If you lost the deal:
1. Check how things are going a month after implementing a competitor's product.
Just because they began working with a competitor’s product doesn’t necessarily mean they’re in love with it either. Reach out to them to gauge their satisfaction or if they still could benefit from yours.
Example: “Greetings, I wanted to inquire about your current level of satisfaction with X product. Have you had obstacles since implementation?”
2. Check how things are going as their contract with a competitor is winding down.
With time passed, your old prospect could be looking for a new company. Reach out to them before they sign the dotted line to another.
Example: “I wanted to reach out to see how business has been this past few months. Our company would love to schedule an appointment to demonstrate our product’s new capabilities if you’re looking for a better investment.”
3. Congratulate them on a recent company or personal announcement.
Even if the message is brief, a congratulatory email to a prospect is enough to remind them of your company.
Example: “I wanted to personally congratulate you and your organization on reaching X milestone!”
4. Send along an article that reminded you of them.
This is another way to rekindle a conversation you began before. It also let’s them know you’re attentive to their words and worth their time.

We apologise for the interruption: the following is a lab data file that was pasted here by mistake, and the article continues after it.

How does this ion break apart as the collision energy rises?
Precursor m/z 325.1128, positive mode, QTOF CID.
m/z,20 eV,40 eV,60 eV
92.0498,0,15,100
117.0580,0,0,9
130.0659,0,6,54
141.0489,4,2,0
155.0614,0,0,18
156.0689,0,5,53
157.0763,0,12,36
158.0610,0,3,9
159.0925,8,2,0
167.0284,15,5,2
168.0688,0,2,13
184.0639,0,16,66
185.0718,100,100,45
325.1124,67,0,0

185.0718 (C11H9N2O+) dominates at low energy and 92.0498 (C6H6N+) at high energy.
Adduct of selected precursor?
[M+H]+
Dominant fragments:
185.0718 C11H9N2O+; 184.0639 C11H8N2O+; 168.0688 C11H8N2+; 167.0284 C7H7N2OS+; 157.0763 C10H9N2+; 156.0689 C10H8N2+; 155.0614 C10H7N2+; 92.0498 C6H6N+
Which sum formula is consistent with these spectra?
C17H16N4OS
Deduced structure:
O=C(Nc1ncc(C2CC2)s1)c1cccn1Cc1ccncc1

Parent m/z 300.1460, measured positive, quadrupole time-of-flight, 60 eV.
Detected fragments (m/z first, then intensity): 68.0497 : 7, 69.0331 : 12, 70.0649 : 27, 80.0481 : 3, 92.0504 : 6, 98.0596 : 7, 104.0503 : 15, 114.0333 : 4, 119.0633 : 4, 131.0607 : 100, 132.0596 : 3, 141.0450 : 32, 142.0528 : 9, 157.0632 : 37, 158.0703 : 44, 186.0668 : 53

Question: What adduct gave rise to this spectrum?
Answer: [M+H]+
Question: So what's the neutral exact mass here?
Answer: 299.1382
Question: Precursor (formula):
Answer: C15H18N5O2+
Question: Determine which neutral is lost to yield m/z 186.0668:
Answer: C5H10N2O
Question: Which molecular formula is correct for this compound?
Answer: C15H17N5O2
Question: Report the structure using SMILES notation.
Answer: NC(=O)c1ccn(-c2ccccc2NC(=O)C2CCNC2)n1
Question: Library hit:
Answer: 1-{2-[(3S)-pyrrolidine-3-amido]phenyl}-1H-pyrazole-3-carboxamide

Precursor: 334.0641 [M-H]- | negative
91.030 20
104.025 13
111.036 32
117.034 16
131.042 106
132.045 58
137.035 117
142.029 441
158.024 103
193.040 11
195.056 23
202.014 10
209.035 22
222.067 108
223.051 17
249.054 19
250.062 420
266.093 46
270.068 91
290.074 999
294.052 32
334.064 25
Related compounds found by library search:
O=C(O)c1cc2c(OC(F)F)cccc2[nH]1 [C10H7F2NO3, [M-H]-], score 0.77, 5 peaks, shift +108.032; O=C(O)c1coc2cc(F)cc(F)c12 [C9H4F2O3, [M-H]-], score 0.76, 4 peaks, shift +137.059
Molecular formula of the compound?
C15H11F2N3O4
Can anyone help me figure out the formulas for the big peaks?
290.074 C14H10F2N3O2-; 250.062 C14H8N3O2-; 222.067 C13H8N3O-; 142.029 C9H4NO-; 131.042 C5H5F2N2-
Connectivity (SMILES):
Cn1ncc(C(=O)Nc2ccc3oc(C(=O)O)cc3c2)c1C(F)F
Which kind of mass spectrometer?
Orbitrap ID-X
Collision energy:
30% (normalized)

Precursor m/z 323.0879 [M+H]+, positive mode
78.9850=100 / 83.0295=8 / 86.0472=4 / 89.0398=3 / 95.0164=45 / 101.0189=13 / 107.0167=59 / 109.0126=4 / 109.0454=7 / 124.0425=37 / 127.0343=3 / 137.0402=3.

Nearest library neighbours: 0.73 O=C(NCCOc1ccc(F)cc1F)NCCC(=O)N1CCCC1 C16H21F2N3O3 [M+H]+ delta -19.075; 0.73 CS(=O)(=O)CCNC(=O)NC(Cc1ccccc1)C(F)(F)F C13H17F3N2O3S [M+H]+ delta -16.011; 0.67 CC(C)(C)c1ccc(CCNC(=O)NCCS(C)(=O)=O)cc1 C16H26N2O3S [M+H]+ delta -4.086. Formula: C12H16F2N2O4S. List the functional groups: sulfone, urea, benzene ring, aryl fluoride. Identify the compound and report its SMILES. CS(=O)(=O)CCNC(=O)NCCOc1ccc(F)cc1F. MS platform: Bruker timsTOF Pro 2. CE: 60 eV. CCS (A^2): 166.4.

Example: “Good morning, I came across an interesting article that reminded me of a previous conversation we held about X. It may prove useful in your day-to-day operations.”
5. Let them know your team has added a product feature they wanted.
Invite the prospect to an upcoming webinar or educational event your company is hosting.
Example: “Greetings, I know your previous request for X feature and was unable to be fulfilled, so I wanted to reach out to let you know it’s now available. Please let me know if you’re still interested.”
Times You Should Send a "Just Checking In" Email
Of course, every rule has an exception. If you've already started a sales process, there are many scenarios that could warrant a "just checking in" email. Usually, however, these scenarios have two things in common:
- Your prospect made a commitment to do something and hasn't done it, or has gone dark.
- An email or call following up on any of these situations should presumably be focused on that missed commitment — it's not just a generic check-in.
Any or all of the following situations all but necessitate a "just checking in" call or email:
- If they told you to reach back out in X days/weeks/months
- If they went dark after a call